Skip to main content
eScholarship
Open Access Publications from the University of California

Phage-induced expression of CRISPR-associated proteins is revealed by shotgun proteomics in streptococcus thermophilus

  • Author(s): Young, JC
  • Dill, BD
  • Pan, C
  • Hettich, RL
  • Banfield, JF
  • Shah, M
  • Fremaux, C
  • Horvath, P
  • Barrangou, R
  • VerBerkmoes, NC
  • et al.
Abstract

The CRISPR/Cas system, comprised of clustered regularly interspaced short palindromic repeats along with their associated (Cas) proteins, protects bacteria and archaea from viral predation and invading nucleic acids. While the mechanism of action for this acquired immunity is currently under investigation, the response of Cas protein expression to phage infection has yet to be elucidated. In this study, we employed shotgun proteomics to measure the global proteome expression in a model system for studying the CRISPR/Cas response in S. thermophilus DGCC7710 infected with phage 2972. Host and viral proteins were simultaneously measured following inoculation at two different multiplicities of infection and across various time points using two-dimensional liquid chromatography tandem mass spectrometry. Thirty-seven out of forty predicted viral proteins were detected, including all proteins of the structural virome and viral effector proteins. In total, 1,013 of 2,079 predicted S. thermophilus proteins were detected, facilitating the monitoring of host protein synthesis changes in response to virus infection. Importantly, Cas proteins from all four CRISPR loci in the S. thermophilus DGCC7710 genome were detected, including loci previously thought to be inactive. Many Cas proteins were found to be constitutively expressed, but several demonstrated increased abundance following infection, including the signature Cas9 proteins from the CRISPR1 and CRISPR3 loci, which are key players in the interference phase of the CRISPR/Cas response. Altogether, these results provide novel insights into the proteomic response of S. thermophilus, specifically CRISPR-associated proteins, upon phage 2972 infection. © 2012 Young et al.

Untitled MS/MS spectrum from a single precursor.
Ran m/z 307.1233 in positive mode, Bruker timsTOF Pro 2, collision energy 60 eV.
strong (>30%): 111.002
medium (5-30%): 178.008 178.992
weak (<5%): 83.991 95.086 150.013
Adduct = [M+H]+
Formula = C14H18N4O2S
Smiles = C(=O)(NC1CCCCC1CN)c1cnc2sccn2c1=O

Many UC-authored scholarly publications are freely available on this site because of the UC Academic Senate's Open Access Policy. Let us know how this access is important for you.

Main Content
Current View